Ans: Action is a simple non-decomposable piece of the overall behavior that is being modeled. On the other hand, an activity is used to represent a set of actions. An activity can further be decomposed into other activities or actions. Actions and activities can represent both computerized or manual behavior. They are depicted using rounded rectangles. Object nodes model objects in the activity diagram. They are represented using rectangles. Object nodes represent the flow of information from one activity to another activity.
Response: See pages 160-162
15. Distinguish between control flows and object flows in an activity diagram.
Ans: Control flows model the paths of execution through a business process. Control flows can only be attached to actions or activities, and are depicted using a solid line with an arrowhead depicting the direction of flow. Object flows model the flow of objects through the business process. Since activities or actions modify or transform objects, object flows are necessary to show the actual objects that are used by and modified by these actions and activities. Object flows are depicted using dashed lines with arrows, and must have an activity at one end and an object at the other end.
Response: See page 162
16. Erica has completed the use-case point analysis for the system she is building and found that it has 12 unadjusted actor weight points (UAW), 70 unadjusted use-case weight total (UUCW), a technical factor (Tfactor) of 15 and an environmental factor (Efactor) of 21. In computing this Efactor value Erica accounted for the fact that although she is very experienced, has top-notch technical skills, knows how to motivate her teams, her team for this project is partially staffed with part-timers who are not familiar with the system development process being used and who lack object-oriented experience. In other words, she has three environmental factors that count towards the person-hours multiplier (PHM).

(a) How many person-hours will it take Erica to complete the project?

(b) Next suppose that in addition to these three environmental difficulties, that she has two more strikes against her: the programming language being used is very difficult and the requirements are not stable. Should Erica rethink taking on this project? Explain.

Ans: Before anything else Erica first needs to compute the unadjusted use-case points (UUCP). UUCP is simply the sum of the UAW and the UUCW. In other words the UUCP equation is UUCP = UAW + UUCW. The values for UAW and UUCW are provided above. Plugging these values into the UUCP equation and computing, we find that the system has 82 unadjusted use-case points (UUCP).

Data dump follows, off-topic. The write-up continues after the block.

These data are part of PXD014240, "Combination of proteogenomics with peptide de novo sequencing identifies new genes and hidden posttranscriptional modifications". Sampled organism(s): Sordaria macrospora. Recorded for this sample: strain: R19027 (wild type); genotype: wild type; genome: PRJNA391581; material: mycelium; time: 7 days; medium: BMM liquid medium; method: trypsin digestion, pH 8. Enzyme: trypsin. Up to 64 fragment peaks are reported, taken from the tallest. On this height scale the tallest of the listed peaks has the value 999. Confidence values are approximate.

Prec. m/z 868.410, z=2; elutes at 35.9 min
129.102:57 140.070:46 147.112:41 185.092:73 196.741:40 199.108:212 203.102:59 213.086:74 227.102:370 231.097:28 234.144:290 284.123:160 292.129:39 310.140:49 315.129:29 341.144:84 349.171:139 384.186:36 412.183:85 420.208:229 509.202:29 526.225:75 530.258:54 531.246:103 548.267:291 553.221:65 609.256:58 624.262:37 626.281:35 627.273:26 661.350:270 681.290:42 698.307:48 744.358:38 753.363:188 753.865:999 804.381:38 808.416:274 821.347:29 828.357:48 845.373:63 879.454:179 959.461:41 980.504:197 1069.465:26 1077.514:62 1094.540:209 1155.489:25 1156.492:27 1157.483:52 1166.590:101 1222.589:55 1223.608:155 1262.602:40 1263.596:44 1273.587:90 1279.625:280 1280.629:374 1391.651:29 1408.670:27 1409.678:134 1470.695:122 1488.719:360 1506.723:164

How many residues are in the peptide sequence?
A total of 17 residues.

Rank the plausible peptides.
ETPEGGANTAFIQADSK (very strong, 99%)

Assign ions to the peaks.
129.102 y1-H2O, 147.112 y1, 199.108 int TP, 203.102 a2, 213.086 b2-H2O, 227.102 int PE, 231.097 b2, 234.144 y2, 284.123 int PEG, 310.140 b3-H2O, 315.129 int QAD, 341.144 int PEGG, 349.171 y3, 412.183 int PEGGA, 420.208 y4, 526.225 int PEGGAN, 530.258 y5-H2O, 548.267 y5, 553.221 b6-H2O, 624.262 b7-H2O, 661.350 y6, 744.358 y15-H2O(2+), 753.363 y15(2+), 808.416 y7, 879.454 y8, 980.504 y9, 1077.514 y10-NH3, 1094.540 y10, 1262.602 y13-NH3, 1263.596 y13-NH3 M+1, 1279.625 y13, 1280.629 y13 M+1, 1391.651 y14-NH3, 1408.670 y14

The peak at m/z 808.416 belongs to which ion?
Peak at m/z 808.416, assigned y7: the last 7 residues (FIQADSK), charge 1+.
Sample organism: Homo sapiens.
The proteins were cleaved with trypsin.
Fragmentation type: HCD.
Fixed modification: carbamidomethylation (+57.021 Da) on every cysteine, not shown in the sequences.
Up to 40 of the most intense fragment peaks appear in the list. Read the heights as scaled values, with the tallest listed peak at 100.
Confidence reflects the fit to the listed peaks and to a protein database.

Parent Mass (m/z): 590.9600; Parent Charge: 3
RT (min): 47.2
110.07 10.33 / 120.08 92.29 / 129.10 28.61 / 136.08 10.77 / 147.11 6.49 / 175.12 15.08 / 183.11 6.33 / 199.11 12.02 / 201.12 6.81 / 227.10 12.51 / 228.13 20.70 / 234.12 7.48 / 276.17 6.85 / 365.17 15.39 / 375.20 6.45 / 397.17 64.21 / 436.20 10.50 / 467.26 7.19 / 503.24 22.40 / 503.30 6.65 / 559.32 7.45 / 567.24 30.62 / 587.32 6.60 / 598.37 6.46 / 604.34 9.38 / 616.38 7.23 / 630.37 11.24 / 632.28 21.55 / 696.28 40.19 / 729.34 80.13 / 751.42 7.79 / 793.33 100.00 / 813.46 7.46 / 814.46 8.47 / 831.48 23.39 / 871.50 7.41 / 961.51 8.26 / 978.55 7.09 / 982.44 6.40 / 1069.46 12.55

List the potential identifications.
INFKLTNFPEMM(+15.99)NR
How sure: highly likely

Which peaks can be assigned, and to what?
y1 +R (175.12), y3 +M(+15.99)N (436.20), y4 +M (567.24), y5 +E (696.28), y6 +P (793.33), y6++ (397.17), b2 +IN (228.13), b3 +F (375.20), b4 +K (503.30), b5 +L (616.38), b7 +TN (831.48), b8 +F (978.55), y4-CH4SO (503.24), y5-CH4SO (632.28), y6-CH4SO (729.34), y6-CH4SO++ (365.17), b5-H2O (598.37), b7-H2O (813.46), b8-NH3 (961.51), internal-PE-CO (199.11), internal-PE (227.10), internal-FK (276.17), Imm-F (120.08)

Next Erica needs to compute the adjusted use-case points (UCP). UCP is the product of UUCP, the technical complexity factor (TCF), and the environmental factor (EF). In other words the UCP equation is

UCP = UUCP*TCF*EF.

Erica has just computed the UUCP value. Unfortunately, she does not yet know the TCF and EF values. There are formulas for each:
TCF = 0.6 + (0.01*Tfactor)
EF = 1.4 + (-0.03*Efactor)

Since the Tfactor and Efactor values are provided, Erica can plug these into these formulas and find that
TCF = 0.75
EF = 0.635

Then plugging these values into the UCP equation and computing we find that the system has a value of
33.3375 adjusted use-case points (UCP)

Now that Erica knows the UCP, she can compute the number of person-hours. The equation states that this is simply the product of the UCP and person-hours multiplier (PHM). In other words the conversion formula is

Effort = PHM*UCP.

We can now answer parts (a) and (b)
a. Normally, when there are two or less environmental factors working against the timely delivery of the project, the PHM is taken to be 20 person-hours per adjusted use-case point. However, Erica has three strikes against her and must use a PHM value of 28: Effort = 33.3375*28 = 666.75 person-hours
(since this is only an estimate, it makes sense to round this number to 670)

b. Yes. Rethink it Erica. The rule of thumb is that if you have five or more environmental factors working against you, you need to rethink whether to take on the project. Here you have five. Maybe hire the part-timers to work full time, or get part-timers with more experience, or limit the scope of the project so the requirements are more stable. Without some adjustments, this project is too risky. You might never complete it.
Response: See pages 182-187